Satisfaction with life and depressive symptoms in living organ donors and non-donors: New insights from the National Living Donor Assistance Center

Amit K. Mathur, Barry A. Hong, Nathan P. Goodrich, Jiawei Xing, Patricia H. Warren, Kimberly A. Gifford, Robert M. Merion, Akinlolu O. Ojo

Research output: Contribution to journalArticlepeer-review

2 Scopus citations


Background: Previous studies indicate there may be psychological consequences of being unable to serve as a living donor, but these have not been explored in a large national cohort of low-income individuals who initiated living donor evaluation in US transplant centers. Methods: Using data from 6574 National Living Donor Assistance Center (NLDAC) participants (November 1, 2007-December 31, 2018), we utilized a cross-sectional study design to evaluate short-term depressive symptoms and satisfaction with life in living donors and non-donors (those who were declined or withdrew from evaluation) using the Satisfaction with Life Scale (SWLS) and the PHQ-8, with and without risk adjustment using linear regression. Results: National Living Donor Assistance Center participants originated from 207 US transplant centers. 52% of NLDAC participants responded to the survey (n = 3423; donors = 2848 (58.6% of all donors), non-donors = 575 (33.5% of all non-donors); ncenters = 201)). Respondents were significantly older, more likely to be female, white, non-Hispanic, married, more educated, more full-time employed, and more likely to be unrelated to the recipient vs non-respondents (all, P <.001). Among survey respondents, donors were significantly younger, more likely to be non-Hispanic, employed, and related to the recipient compared to non-donors (all, P <.05). Higher PHQ-8 scores were correlated with lower SWL scores (r = −.32, P <.001). Both groups displayed high SWLS (donors vs non-donors: 27.1 vs 26.3, P =.002). Both groups had low levels of depressive symptoms overall, but donors had more symptoms than non-donors (3.5 vs 2.4, P <.001). After risk adjustment, non-donors had significantly less depressive symptoms by PHQ-8 (28% lower, P <.001), but had lower life satisfaction (1.2 points lower, P <.001). Conclusions: Donors and non-donors have high global levels of overall life satisfaction and low levels of depressive symptoms at 8 weeks after donation or denial. While small effect sizes were observed between groups in these outcomes, being a non-donor was an independent risk factor for lower life satisfaction, which warrants further evaluation.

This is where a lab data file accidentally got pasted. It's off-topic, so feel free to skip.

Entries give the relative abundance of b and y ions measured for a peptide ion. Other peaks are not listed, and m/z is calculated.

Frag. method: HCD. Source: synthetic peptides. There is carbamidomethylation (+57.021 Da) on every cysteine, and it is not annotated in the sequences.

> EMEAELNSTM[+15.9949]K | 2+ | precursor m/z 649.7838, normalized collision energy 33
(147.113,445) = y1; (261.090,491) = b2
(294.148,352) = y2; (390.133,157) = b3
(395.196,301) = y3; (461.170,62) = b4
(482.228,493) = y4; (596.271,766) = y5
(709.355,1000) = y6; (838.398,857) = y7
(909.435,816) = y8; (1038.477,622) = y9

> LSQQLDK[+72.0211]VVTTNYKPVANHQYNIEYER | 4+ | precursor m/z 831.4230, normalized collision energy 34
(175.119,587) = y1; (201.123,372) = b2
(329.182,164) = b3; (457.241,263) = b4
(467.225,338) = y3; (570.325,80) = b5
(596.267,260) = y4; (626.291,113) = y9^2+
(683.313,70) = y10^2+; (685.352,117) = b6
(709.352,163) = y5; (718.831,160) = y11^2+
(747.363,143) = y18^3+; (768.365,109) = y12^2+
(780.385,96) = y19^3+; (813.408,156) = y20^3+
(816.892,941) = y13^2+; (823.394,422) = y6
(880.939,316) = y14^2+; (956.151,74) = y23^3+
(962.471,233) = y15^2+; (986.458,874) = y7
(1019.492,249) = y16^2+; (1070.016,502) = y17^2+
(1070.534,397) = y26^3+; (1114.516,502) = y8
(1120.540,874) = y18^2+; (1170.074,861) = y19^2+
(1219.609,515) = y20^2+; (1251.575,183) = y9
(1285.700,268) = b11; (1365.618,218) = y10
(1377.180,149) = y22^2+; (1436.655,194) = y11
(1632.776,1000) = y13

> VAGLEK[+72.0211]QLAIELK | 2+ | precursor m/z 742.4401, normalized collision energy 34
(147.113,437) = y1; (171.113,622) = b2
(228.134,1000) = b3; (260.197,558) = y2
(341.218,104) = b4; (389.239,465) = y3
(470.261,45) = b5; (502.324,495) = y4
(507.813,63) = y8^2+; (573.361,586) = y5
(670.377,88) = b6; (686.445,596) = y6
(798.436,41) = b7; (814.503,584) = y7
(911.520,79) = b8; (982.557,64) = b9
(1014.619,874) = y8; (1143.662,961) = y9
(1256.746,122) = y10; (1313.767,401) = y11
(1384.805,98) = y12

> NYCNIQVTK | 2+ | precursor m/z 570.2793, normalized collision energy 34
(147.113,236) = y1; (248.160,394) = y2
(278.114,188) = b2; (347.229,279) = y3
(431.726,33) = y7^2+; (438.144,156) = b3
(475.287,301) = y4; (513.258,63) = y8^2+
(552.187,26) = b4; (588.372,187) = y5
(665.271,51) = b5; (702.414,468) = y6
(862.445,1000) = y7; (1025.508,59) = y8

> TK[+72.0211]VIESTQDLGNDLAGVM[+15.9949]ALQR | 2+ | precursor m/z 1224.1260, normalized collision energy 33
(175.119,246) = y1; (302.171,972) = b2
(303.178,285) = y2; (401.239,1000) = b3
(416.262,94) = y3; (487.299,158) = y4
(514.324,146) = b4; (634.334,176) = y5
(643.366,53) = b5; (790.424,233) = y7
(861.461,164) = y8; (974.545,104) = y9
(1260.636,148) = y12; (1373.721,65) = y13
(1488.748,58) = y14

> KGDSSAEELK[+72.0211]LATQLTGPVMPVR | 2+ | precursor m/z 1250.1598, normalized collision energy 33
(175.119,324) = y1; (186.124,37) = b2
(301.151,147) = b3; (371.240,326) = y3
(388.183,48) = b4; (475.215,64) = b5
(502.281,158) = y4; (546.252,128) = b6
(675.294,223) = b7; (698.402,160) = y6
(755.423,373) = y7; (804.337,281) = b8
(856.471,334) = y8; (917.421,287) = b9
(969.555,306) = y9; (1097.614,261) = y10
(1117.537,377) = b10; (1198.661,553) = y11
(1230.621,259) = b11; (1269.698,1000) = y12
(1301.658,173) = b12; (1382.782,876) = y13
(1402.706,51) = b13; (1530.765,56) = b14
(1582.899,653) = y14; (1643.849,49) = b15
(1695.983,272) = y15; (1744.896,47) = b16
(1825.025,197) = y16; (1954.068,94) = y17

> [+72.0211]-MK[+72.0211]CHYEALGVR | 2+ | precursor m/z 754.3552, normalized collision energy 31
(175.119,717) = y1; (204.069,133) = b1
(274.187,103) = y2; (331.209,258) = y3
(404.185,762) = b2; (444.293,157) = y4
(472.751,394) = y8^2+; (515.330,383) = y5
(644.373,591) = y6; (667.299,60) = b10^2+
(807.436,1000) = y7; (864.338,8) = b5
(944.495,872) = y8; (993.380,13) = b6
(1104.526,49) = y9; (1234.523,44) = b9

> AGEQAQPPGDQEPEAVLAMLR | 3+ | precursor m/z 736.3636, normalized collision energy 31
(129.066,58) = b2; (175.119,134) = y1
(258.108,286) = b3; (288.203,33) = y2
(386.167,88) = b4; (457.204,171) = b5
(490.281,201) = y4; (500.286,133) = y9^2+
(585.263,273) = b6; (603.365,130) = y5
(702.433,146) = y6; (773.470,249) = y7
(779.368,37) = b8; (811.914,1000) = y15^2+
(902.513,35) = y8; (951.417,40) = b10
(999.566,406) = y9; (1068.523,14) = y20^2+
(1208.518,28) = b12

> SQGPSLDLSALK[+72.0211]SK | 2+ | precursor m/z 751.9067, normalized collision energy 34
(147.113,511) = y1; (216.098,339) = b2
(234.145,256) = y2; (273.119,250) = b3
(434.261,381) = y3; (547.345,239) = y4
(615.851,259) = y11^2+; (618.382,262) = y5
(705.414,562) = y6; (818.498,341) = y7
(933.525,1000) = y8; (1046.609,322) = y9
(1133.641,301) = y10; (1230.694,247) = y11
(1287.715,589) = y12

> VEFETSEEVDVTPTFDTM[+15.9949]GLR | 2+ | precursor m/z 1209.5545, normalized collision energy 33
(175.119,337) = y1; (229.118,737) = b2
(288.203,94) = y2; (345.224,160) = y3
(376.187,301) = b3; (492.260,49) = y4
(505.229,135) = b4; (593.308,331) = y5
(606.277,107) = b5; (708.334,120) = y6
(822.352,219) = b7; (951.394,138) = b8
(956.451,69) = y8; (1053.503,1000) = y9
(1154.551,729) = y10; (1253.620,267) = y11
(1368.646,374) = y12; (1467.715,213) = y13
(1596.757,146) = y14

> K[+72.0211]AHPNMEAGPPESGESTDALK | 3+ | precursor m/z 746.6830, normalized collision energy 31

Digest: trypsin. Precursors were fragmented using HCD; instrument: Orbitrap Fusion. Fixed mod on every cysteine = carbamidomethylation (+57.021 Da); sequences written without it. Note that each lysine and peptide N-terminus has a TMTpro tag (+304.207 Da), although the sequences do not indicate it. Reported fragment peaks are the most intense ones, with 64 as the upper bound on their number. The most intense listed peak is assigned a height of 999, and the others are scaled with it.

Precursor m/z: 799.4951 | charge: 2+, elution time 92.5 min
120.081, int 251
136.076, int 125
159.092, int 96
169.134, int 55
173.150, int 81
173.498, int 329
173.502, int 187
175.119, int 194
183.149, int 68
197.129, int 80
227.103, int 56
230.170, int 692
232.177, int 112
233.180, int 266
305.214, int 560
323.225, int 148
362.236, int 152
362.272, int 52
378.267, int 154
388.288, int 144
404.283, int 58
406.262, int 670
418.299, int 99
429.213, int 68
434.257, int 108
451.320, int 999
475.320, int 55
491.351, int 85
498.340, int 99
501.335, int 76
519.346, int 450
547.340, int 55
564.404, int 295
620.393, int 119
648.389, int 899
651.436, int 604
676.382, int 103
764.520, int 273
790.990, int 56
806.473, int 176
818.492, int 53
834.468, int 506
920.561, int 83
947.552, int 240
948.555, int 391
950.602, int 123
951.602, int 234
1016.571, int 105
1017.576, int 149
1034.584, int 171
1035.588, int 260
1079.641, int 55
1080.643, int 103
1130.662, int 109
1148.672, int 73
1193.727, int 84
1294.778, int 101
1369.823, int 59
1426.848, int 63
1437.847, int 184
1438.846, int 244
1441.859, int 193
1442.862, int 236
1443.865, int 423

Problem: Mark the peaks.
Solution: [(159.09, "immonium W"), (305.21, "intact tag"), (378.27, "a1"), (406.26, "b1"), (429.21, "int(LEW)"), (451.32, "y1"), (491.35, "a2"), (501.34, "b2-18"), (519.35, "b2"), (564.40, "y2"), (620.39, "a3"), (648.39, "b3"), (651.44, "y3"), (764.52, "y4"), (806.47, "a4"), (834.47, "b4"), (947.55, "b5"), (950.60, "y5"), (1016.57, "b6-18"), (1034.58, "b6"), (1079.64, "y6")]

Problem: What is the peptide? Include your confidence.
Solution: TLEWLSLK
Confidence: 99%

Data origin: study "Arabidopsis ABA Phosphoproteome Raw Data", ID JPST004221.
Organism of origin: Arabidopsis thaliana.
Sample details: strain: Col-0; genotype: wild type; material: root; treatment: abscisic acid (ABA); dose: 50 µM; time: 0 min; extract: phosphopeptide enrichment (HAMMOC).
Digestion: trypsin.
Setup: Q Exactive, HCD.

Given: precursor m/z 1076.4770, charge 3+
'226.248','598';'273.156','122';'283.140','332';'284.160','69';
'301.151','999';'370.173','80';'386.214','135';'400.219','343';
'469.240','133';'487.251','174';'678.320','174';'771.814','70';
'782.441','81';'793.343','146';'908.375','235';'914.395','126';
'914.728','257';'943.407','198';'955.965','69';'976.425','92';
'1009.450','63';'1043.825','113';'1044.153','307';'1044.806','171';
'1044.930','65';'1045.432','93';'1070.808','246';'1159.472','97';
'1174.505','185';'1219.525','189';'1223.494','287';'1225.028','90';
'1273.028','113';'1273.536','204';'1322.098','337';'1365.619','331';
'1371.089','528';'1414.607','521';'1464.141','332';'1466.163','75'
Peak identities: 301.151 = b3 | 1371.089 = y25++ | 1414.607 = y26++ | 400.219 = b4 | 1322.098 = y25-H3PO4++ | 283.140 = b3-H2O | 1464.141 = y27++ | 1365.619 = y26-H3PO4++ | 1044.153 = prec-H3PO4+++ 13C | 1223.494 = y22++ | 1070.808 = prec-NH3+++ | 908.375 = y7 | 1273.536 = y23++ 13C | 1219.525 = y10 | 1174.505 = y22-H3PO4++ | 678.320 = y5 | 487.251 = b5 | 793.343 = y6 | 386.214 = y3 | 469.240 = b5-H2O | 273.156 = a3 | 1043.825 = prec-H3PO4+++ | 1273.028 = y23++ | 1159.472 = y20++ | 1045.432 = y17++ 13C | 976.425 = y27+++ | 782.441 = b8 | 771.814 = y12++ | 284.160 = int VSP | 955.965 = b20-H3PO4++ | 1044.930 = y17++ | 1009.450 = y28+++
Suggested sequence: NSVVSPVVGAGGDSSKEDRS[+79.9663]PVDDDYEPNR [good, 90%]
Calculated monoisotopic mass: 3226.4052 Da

Original languageEnglish (US)
Article numbere13838
JournalClinical Transplantation
Issue number5
StatePublished - May 1 2020


  • depression
  • living organ donation
  • satisfaction with life
  • transplantation

ASJC Scopus subject areas

  • Transplantation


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